– It can’t, that would be impossible, because it’s a visceral baile that I’ve experience since I was a child, watching my grandmother and my mother dance. Then I’ve perfected it. In an academy it’s possible to learn the dry, hard technique, but not the baile of Antonio Canales. Not even I would be able to teach it. Not even to that kid who performs Torero, Pol Vaquero. Seriously, he’s really good. He’s the one who better nails it, he has brought that production into the 21st century. I’ve been very careful and faithful with this production. What was good thirty years ago, is still good.
«We’re left without those voices and those performers who are the ones who should be giving a lot to flamenco, because it’s their turn to contribute to this art, as they were born around it. They know it, they’re not stupid»
– What’s your opinion about baile flamenco in our days? According to your words during the tribute at the Tacón Flamenco, I gather you’re not happy with where it’s going, or with the steps it’s taking.
– I don’t like the present time. We could say that nowadays there is a disfunction. More than fusion, there’s confusion. In my early days I felt an urge to do crazy things. It was the 1980s, and Spain was experiencing democracy for the first time. It was the moment for culture, for explosion, for revolution. But nowadays there is none of that. I don’t even see harmony between today’s cultural or ethical terms and what’s happening. It happened with that play by Salvador Távora, Quejío, which was the cry of the laborers, the sweat. Nowadays there are many things to cry for, to fight for. We must reconsider, because flamenco is a vehicle for that. Yet, I don’t see such commitment with the innovations, the lyrics. I see a superficial commitment: the self, the ego above everything else.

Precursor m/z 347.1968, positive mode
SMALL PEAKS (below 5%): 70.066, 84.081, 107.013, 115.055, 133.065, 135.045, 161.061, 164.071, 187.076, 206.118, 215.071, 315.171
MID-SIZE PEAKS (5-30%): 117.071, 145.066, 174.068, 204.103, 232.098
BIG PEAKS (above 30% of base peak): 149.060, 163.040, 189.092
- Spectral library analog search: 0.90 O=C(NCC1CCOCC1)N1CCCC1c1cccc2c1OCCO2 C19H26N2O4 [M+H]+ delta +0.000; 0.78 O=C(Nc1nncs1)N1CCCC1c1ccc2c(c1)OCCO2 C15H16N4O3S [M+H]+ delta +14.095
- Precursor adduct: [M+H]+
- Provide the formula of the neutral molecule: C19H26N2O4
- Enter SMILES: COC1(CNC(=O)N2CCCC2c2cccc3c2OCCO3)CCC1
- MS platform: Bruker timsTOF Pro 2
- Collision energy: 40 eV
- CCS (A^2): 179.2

– Tell us about the bailaores of our days. You’d like some of them, right?